One of the most annoying aspects of Windows is that when you update the software, drivers or parts of the operating system, you need to reboot. After you update something you get a message that says the system needs to restart in order to complete the update. Sometimes it will offer you the option of restarting now with a Yes/No option. The worst is the ones that don't even give you an option. It tells you it is going to restart Windows as soon as you click the single option OK dialog box - whether you like it or not. I usually move the window out of the way until I can save all my work and gracefully close my applications - or simply stay in Windows and reboot when I am good and ready. Well Microsoft Vista has a feature called the Vista Restart Manager which is supposed to allow updates without requiring a reboot. Jim Allchin, the co-president of Microsoft's platform products and services division, recently told eWEEK in this article:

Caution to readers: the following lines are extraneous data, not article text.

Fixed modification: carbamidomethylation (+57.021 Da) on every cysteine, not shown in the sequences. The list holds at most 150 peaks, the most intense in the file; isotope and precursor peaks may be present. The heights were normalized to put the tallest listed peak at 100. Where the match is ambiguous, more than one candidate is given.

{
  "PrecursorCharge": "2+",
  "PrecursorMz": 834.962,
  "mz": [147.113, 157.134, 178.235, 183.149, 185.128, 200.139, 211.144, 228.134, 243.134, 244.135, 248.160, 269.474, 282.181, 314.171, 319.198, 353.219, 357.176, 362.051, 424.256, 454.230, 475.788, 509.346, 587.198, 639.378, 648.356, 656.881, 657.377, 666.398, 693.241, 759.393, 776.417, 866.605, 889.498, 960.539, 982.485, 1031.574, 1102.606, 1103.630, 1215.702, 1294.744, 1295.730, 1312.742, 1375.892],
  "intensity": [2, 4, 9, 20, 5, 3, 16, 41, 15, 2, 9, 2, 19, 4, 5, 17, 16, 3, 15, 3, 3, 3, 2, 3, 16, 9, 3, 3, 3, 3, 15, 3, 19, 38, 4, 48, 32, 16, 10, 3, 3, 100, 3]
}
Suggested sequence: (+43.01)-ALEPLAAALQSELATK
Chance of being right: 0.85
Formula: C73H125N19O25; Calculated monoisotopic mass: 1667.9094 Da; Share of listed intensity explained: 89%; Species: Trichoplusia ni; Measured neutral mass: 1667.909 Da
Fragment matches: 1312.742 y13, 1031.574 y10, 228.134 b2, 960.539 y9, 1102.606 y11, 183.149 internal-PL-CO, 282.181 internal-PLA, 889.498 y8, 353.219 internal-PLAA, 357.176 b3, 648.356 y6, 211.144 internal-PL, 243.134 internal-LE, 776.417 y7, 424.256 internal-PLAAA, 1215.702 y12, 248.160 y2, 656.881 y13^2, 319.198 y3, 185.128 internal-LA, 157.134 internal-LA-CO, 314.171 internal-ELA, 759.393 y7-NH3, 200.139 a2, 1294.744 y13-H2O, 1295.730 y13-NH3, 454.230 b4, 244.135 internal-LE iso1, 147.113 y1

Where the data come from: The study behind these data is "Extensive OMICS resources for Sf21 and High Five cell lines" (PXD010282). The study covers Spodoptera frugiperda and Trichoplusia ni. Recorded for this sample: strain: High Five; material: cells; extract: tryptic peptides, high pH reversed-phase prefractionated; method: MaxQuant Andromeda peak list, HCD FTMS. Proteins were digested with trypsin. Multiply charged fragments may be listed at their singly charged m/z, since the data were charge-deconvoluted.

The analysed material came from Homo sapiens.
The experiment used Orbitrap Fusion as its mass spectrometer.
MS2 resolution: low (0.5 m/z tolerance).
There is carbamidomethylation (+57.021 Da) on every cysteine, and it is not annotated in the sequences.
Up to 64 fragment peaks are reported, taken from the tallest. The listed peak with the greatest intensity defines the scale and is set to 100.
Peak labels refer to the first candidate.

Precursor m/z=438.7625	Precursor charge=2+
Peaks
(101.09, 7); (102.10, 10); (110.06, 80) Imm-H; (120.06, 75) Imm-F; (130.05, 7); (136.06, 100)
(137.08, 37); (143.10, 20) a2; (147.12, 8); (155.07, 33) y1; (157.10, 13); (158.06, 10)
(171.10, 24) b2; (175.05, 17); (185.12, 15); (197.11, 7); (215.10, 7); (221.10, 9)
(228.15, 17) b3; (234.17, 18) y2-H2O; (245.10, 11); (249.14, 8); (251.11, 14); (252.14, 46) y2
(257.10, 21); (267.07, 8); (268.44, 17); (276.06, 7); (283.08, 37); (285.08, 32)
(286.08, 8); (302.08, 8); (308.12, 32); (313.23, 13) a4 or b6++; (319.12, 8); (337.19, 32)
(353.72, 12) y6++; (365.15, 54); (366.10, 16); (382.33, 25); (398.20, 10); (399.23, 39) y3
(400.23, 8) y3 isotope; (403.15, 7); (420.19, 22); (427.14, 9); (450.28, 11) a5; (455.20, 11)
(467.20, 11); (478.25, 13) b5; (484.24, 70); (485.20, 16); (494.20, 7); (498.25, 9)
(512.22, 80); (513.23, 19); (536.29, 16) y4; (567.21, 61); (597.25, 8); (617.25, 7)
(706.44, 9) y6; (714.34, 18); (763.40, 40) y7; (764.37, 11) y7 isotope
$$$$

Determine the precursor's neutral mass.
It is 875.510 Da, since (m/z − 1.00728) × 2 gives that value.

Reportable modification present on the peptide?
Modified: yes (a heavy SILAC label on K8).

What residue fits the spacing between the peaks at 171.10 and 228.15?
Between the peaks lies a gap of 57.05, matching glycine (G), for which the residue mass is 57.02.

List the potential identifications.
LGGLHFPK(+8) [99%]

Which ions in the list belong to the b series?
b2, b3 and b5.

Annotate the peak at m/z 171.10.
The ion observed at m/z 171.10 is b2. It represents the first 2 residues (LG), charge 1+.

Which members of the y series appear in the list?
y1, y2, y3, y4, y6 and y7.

"If a part of an application, or the operating system itself, needs to updated, the Installer will call the Restart Manager, which looks to see if it can clear that part of the system so that it can be updated. If it can do that, it does, and that happens without a reboot," he said. "If you have to reboot, then what happens is that the system, together with the applications, takes a snapshot of the state: the way things are on the screen at that very moment, and then it just updates and restarts the application, or in the case of an operating system update, it will bring the operating system back exactly where it was," Allchin said.
Microsoft's operating system is getting closer and closer to Linux's feature-set all the time! ;)